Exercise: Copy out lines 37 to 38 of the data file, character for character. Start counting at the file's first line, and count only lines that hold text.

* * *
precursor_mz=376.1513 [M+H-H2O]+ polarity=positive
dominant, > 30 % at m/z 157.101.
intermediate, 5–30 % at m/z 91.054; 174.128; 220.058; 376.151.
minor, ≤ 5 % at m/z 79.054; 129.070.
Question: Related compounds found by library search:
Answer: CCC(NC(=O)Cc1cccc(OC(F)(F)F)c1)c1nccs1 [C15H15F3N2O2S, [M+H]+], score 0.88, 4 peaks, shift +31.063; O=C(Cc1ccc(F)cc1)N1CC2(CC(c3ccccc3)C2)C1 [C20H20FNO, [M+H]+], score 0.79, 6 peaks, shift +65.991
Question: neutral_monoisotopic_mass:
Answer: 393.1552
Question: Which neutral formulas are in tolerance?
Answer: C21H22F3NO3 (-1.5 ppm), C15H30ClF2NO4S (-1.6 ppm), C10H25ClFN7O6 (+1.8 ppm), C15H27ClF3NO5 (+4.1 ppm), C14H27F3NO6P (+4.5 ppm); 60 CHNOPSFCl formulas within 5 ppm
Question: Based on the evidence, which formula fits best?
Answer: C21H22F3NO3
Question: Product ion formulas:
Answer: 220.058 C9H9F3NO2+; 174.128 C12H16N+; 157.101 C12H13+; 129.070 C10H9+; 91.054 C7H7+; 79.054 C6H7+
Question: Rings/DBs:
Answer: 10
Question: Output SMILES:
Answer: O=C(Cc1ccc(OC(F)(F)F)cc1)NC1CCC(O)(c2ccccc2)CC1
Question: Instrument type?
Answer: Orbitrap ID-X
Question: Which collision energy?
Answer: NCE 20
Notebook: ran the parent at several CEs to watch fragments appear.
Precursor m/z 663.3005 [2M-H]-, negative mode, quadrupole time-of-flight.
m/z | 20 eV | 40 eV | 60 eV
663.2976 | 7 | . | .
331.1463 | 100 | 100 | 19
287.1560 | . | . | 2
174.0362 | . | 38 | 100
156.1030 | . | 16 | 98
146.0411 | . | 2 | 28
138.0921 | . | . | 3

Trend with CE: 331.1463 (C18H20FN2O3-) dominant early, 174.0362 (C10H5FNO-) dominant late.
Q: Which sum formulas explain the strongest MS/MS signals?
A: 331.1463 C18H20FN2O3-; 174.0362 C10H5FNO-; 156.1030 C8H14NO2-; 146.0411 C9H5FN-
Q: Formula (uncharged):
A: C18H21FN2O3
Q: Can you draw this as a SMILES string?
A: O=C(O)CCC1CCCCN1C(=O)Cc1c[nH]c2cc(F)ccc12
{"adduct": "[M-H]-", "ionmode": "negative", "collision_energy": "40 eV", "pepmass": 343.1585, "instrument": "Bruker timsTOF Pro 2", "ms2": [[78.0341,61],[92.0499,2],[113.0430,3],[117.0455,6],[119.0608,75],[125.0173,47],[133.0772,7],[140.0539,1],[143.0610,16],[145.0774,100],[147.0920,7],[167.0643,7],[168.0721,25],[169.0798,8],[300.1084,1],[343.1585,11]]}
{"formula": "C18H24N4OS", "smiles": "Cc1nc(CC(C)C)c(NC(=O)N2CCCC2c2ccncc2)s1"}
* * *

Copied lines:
A: C18H21FN2O3
Q: Can you draw this as a SMILES string?